Sylvia Plath's Poetry Is Dark and Disturbing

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  • Topic: Sylvia Plath, Poetry, Ted Hughes
  • Pages : 3 (973 words )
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  • Published : April 20, 2013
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From studying the unique poetry of Plath, I found it intense, deeply personal and somewhat disturbing as she wrote about the horrors of depression with ruthless honesty. Her poetry is personal in that she talks about a taboo subject that wasn't acknowledged during her lifetime and in a way it made her poems brilliantly intense. This can be seen most clearly in ‘Child’, ‘Elm’, ‘Poppies in July’ and also ‘Mirror’.

‘Elm’s’ tone is insanely intense, dark and plain miserable and this makes the reader feel immensely disturbed. It is clear from reading Plath’s work that she was in a dark hole, willing to escape. ‘Elm’ finished with the disturbing line “That kill, that kill, that kill”. We can see through her callous honesty and the unsettling atmosphere that she is tormented when she says “Till your head is a stone, your pillow a little turf”. Here, she is using an image of a grave and this sense of mortality is extremely personal, many poets wouldn't write about such agitated thoughts. Her startling honesty is seen when she says “I am terrified by this dark thing”. Plath is afraid, she is desperate and she is reaching out to her readers, begging for help. Her use of words in ‘Elm’ is also interesting. “Faults” could be emotional and/or physical and this shows the psychological states explored throughout Sylvia Plath’s work. “Malignity” symbolizes evil and the intensity of how disturbed her life was.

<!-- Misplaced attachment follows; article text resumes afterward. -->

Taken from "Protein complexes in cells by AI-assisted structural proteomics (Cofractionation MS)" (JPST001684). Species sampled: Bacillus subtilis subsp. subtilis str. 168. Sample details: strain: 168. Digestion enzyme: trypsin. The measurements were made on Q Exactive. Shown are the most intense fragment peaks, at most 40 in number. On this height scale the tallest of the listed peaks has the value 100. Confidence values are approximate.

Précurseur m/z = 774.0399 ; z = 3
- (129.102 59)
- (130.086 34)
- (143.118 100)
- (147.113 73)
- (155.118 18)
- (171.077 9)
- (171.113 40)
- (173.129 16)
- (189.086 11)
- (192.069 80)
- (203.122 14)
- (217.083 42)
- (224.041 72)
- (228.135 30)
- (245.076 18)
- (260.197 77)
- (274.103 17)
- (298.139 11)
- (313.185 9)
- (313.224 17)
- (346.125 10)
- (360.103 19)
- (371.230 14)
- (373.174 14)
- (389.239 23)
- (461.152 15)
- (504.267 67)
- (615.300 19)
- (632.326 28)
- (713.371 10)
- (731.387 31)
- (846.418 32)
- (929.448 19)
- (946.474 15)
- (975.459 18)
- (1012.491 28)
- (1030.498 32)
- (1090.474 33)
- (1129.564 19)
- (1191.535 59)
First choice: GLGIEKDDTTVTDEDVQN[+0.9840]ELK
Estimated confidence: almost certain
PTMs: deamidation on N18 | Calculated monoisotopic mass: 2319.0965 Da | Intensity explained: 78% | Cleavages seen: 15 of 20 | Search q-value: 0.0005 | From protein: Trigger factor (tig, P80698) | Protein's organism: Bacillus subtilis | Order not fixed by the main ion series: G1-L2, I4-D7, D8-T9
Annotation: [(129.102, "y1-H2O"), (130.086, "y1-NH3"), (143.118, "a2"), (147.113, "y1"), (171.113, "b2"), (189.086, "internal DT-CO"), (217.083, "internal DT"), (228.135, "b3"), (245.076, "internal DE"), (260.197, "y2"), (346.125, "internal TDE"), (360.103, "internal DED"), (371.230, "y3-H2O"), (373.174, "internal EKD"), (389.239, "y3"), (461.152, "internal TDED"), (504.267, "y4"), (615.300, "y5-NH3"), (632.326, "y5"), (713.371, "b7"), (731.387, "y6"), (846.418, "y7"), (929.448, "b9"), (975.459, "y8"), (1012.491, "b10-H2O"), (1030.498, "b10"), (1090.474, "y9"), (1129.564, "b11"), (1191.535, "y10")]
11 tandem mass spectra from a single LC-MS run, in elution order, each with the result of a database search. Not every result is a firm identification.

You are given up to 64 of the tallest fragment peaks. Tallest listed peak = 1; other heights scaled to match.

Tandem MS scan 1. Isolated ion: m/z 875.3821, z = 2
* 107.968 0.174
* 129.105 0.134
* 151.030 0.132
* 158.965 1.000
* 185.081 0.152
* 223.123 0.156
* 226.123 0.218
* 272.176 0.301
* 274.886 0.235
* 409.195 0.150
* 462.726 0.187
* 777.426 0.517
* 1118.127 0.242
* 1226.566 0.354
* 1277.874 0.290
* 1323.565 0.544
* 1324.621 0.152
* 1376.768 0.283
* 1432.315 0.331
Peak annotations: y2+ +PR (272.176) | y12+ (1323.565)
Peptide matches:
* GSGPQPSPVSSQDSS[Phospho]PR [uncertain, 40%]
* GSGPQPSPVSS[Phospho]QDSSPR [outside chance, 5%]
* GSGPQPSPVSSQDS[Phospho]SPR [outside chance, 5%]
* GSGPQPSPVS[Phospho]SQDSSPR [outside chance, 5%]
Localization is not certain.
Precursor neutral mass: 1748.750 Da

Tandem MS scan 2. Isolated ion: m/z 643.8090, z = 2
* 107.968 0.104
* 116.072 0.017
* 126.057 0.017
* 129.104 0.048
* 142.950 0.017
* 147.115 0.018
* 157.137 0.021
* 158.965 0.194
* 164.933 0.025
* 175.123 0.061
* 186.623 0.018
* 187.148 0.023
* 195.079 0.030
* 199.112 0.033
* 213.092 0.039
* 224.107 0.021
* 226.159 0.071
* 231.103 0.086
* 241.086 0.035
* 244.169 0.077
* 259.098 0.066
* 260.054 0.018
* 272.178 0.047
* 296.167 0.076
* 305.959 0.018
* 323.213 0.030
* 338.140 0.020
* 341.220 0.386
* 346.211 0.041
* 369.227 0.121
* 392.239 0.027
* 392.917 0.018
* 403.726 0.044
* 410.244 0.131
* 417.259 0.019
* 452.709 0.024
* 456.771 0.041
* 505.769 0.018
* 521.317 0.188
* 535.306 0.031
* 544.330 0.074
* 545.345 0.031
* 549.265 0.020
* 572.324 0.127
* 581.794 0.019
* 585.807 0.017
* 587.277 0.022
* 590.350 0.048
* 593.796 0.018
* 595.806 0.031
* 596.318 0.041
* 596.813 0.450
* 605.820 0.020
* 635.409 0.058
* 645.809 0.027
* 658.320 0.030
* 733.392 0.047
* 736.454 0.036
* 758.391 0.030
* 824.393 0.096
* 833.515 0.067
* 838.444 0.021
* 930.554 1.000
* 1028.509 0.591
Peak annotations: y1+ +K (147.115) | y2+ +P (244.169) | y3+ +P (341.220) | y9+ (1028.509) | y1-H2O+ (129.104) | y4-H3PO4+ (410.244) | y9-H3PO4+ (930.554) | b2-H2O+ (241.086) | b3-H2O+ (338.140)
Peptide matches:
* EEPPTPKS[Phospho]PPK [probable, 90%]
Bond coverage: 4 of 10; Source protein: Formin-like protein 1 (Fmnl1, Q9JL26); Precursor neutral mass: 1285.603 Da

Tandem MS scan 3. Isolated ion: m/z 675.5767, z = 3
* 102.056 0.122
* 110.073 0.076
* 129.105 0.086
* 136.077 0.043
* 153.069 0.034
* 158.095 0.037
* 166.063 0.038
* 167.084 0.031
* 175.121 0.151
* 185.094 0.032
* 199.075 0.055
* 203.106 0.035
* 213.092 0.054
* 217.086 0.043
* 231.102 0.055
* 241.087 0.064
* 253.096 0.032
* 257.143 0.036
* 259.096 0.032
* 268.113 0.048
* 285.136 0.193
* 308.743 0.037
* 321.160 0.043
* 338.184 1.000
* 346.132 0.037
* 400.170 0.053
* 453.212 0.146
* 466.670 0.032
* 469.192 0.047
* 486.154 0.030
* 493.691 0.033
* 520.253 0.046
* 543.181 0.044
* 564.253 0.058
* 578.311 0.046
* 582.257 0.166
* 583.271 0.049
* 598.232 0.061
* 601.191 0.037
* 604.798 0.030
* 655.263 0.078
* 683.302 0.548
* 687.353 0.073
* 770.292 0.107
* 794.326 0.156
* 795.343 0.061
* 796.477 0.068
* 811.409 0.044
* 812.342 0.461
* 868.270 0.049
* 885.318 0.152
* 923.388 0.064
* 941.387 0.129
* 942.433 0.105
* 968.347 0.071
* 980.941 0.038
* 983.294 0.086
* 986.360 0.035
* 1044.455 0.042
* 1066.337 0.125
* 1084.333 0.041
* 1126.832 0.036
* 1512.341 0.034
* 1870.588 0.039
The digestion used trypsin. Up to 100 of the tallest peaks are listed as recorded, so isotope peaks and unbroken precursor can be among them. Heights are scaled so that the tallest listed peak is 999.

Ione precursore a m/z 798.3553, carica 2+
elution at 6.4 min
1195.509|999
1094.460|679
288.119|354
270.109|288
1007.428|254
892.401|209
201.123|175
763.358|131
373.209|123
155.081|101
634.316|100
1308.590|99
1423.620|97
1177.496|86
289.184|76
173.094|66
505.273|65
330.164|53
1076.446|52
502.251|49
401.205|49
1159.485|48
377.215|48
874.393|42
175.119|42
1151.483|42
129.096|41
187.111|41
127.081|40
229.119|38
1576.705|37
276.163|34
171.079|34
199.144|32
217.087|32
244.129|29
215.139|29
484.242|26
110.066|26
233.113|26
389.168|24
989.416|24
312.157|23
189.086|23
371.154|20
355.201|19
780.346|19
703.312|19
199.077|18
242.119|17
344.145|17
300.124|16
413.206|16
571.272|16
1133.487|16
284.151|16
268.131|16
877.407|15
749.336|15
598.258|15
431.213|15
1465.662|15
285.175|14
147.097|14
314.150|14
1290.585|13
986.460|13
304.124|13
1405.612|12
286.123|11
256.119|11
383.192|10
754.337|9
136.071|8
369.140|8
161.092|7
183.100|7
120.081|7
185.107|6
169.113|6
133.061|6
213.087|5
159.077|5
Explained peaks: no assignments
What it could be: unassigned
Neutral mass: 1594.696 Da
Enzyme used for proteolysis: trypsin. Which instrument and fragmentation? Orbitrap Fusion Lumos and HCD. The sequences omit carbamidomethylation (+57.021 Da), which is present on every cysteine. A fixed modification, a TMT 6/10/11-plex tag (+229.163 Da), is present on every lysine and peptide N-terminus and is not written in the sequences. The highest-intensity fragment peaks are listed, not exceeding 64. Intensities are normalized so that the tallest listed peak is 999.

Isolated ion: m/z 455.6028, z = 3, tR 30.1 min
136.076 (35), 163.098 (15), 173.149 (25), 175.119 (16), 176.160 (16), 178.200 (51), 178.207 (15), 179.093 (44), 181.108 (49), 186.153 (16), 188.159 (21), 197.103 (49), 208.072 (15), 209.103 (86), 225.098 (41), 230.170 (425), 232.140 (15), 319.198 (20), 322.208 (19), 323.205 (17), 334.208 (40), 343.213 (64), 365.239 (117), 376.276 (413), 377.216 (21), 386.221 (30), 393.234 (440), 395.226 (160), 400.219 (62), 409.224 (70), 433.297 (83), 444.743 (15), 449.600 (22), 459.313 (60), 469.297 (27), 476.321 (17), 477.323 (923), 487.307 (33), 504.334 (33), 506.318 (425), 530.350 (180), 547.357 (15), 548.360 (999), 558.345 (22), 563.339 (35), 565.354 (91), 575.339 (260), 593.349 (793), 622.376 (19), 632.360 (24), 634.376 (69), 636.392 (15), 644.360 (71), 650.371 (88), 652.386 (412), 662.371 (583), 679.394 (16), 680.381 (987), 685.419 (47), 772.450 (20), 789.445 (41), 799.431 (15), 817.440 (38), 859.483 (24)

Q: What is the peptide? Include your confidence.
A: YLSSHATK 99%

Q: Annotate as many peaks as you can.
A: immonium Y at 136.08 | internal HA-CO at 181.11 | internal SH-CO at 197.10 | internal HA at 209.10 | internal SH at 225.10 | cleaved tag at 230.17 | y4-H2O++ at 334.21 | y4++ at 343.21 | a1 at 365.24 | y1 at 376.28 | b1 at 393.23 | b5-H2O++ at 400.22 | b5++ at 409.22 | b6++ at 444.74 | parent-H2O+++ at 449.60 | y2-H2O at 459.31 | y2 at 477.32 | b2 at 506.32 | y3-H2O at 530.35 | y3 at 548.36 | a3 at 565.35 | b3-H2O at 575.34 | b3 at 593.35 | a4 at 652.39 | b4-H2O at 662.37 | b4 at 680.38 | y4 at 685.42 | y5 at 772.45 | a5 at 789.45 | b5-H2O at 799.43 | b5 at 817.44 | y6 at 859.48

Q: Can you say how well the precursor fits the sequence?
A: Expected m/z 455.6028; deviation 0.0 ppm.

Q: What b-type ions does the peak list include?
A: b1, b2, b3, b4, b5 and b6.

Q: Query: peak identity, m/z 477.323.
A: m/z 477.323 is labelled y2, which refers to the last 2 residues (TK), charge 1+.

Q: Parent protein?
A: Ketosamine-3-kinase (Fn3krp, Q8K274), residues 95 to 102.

Another poem that describes the intense and disturbing life of Plath in a deeply disturbing and personal way is ‘Poppies in July’. This poem was written just after the break-up of the marriage to the love of her life Ted Hughes. In the unsettled atmosphere, it is evident that Plath is permeated with heartbreak and depression. Her anger is displayed through the disturbing use of the colour red, also symbolising danger. Poppies are usually a magnificent image of happiness and nature, but in Plath’s poem we can see through her dubious and appalling honesty that even the...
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